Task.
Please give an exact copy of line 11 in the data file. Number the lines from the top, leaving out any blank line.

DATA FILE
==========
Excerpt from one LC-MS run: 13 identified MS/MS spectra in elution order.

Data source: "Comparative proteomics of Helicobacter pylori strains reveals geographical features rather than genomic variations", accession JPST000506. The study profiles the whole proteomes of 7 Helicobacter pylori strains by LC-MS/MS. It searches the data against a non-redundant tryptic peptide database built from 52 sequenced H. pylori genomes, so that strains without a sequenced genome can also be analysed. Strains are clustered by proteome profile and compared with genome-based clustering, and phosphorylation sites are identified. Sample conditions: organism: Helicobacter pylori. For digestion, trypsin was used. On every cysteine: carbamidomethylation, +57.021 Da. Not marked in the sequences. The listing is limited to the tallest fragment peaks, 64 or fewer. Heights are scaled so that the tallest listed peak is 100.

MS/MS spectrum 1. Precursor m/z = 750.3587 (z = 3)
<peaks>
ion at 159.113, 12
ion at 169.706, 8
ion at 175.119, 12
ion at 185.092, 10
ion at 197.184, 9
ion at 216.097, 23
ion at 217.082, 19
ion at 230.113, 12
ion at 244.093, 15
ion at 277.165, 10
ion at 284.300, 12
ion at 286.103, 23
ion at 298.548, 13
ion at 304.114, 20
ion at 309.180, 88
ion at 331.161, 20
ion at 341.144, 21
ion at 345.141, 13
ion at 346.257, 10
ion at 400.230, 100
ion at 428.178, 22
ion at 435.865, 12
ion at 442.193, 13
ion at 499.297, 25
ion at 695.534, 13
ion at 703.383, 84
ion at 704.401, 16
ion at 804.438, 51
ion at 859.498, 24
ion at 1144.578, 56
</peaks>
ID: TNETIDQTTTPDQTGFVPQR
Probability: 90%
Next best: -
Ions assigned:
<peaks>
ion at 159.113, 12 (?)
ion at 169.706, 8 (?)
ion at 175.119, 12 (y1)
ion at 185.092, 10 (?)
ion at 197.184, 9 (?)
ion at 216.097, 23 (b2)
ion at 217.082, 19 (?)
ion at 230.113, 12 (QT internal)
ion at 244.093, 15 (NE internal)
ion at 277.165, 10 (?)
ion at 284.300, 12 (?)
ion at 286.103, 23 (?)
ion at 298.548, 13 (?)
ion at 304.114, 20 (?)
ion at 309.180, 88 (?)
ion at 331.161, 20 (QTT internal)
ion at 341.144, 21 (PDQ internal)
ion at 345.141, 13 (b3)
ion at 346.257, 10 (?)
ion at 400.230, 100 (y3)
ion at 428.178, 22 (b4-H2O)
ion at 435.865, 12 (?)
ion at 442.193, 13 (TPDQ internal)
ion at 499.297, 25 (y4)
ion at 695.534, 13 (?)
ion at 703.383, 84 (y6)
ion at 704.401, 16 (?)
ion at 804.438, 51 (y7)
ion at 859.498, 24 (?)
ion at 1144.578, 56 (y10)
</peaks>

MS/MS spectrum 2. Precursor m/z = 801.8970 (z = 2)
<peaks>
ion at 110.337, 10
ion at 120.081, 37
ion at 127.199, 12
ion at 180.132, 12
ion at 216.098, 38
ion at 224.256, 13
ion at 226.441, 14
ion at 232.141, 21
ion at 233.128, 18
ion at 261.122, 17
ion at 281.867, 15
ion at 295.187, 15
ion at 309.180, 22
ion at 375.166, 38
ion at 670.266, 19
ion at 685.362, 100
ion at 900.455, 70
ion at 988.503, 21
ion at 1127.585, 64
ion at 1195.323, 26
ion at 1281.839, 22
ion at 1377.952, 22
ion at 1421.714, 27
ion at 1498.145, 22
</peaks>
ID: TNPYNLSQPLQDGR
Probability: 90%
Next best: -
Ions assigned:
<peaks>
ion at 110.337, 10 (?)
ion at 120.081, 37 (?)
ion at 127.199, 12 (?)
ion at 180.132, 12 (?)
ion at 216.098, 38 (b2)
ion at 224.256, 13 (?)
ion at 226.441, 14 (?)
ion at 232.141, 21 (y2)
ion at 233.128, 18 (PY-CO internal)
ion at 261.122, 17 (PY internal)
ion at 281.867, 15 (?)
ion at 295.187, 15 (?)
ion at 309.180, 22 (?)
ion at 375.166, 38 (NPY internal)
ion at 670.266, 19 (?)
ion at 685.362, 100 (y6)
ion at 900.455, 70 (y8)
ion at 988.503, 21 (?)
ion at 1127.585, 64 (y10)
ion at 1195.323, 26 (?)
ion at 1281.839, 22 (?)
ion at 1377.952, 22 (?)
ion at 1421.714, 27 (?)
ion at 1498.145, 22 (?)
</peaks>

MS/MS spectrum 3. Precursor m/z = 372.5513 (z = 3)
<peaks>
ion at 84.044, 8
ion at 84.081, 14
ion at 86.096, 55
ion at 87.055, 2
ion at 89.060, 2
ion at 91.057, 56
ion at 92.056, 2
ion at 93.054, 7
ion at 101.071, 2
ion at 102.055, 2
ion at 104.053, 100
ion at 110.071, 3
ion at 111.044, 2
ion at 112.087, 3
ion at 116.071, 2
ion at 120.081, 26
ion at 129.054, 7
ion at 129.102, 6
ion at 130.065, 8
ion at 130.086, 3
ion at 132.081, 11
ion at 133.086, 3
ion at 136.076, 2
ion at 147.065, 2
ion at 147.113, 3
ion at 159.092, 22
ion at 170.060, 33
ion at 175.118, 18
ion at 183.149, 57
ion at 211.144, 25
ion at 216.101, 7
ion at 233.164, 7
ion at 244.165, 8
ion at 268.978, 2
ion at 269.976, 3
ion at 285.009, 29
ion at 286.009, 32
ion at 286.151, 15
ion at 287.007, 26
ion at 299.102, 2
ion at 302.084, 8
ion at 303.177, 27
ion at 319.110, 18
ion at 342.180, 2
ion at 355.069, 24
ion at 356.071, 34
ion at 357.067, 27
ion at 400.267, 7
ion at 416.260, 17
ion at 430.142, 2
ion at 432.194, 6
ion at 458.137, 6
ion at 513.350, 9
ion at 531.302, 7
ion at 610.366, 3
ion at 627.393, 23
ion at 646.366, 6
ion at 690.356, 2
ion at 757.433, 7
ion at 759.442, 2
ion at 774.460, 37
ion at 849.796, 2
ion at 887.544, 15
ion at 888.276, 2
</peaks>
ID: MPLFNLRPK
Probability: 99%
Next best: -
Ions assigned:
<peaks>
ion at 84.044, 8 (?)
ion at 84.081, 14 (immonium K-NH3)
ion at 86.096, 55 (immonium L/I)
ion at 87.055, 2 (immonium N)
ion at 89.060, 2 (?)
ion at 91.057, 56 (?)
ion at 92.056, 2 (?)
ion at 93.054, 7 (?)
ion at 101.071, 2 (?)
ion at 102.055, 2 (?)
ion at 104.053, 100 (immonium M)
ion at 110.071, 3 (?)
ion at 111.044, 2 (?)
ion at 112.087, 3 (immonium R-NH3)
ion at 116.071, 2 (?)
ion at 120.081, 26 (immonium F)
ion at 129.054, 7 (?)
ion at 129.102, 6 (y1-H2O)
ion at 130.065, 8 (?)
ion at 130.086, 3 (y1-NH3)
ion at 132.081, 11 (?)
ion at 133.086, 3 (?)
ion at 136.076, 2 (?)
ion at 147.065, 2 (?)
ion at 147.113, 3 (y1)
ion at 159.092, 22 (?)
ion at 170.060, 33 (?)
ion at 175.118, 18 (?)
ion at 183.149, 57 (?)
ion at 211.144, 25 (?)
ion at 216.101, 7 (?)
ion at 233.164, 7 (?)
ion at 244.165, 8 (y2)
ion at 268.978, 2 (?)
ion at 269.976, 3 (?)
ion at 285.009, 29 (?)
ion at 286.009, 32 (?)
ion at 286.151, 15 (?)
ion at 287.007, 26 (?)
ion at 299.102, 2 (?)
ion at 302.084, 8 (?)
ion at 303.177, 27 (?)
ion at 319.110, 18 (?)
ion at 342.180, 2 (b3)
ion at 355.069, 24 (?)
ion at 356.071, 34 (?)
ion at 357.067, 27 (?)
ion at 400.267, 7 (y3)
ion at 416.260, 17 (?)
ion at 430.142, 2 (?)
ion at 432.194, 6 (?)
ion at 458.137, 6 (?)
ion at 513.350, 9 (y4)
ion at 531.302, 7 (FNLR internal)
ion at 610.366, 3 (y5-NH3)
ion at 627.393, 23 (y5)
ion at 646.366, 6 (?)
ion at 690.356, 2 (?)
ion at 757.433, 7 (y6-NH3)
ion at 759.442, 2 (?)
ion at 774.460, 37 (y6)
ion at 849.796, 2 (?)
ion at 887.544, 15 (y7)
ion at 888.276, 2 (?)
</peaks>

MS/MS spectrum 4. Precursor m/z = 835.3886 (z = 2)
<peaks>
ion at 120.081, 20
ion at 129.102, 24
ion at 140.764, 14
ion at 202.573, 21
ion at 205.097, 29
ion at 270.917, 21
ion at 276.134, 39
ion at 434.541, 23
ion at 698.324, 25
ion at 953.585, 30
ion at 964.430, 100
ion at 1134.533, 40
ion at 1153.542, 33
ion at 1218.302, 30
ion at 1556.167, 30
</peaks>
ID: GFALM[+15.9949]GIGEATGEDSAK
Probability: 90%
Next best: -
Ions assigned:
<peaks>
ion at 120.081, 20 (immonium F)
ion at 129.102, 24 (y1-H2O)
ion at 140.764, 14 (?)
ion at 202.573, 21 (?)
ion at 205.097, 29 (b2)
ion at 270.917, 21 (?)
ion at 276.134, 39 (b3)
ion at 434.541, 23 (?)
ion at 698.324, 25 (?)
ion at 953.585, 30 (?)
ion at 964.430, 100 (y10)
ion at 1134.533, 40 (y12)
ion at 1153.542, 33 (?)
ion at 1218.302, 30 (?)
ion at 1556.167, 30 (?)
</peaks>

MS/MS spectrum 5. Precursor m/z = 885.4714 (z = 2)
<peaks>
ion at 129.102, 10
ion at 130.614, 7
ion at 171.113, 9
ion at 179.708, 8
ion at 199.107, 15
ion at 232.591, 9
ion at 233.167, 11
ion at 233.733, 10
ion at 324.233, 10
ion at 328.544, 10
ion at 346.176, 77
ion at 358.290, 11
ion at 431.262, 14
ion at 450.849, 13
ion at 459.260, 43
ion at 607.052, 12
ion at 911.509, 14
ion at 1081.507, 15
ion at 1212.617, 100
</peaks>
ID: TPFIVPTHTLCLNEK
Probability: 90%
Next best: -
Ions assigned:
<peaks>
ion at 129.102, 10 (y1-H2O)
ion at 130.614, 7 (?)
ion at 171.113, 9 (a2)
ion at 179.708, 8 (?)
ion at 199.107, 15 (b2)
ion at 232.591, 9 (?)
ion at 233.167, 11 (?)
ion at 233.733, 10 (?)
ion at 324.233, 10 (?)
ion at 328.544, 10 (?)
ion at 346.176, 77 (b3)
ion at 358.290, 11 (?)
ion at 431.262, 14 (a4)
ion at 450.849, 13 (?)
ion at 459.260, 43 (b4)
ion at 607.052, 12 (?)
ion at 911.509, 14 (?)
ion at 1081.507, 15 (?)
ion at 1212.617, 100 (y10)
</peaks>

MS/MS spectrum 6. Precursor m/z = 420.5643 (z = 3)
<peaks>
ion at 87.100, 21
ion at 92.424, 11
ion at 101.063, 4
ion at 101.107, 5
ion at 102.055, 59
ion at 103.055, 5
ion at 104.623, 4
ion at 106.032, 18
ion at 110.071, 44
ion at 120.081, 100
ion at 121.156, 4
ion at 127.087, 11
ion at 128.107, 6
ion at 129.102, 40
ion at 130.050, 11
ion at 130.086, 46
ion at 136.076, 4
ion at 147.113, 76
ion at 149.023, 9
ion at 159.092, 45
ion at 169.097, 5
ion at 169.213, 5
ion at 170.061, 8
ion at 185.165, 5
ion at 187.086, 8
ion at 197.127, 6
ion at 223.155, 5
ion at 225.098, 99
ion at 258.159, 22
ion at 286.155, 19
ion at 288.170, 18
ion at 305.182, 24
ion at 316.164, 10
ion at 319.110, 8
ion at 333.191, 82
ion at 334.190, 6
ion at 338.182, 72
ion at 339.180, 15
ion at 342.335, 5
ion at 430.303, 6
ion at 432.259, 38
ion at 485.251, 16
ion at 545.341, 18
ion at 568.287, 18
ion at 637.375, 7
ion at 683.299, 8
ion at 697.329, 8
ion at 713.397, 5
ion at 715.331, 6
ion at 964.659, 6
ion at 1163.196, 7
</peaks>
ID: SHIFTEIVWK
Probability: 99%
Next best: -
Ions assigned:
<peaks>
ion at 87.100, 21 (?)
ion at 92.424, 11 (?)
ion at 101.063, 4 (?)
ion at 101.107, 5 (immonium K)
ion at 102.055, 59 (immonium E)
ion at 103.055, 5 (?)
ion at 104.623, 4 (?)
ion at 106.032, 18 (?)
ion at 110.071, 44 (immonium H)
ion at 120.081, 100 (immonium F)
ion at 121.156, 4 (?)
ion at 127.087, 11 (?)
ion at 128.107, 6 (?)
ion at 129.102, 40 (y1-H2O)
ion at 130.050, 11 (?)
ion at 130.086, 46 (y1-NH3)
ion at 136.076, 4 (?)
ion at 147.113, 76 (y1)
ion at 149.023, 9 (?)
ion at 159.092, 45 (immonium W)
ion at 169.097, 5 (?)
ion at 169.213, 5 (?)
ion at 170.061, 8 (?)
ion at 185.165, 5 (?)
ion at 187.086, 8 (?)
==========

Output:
ion at 217.082, 19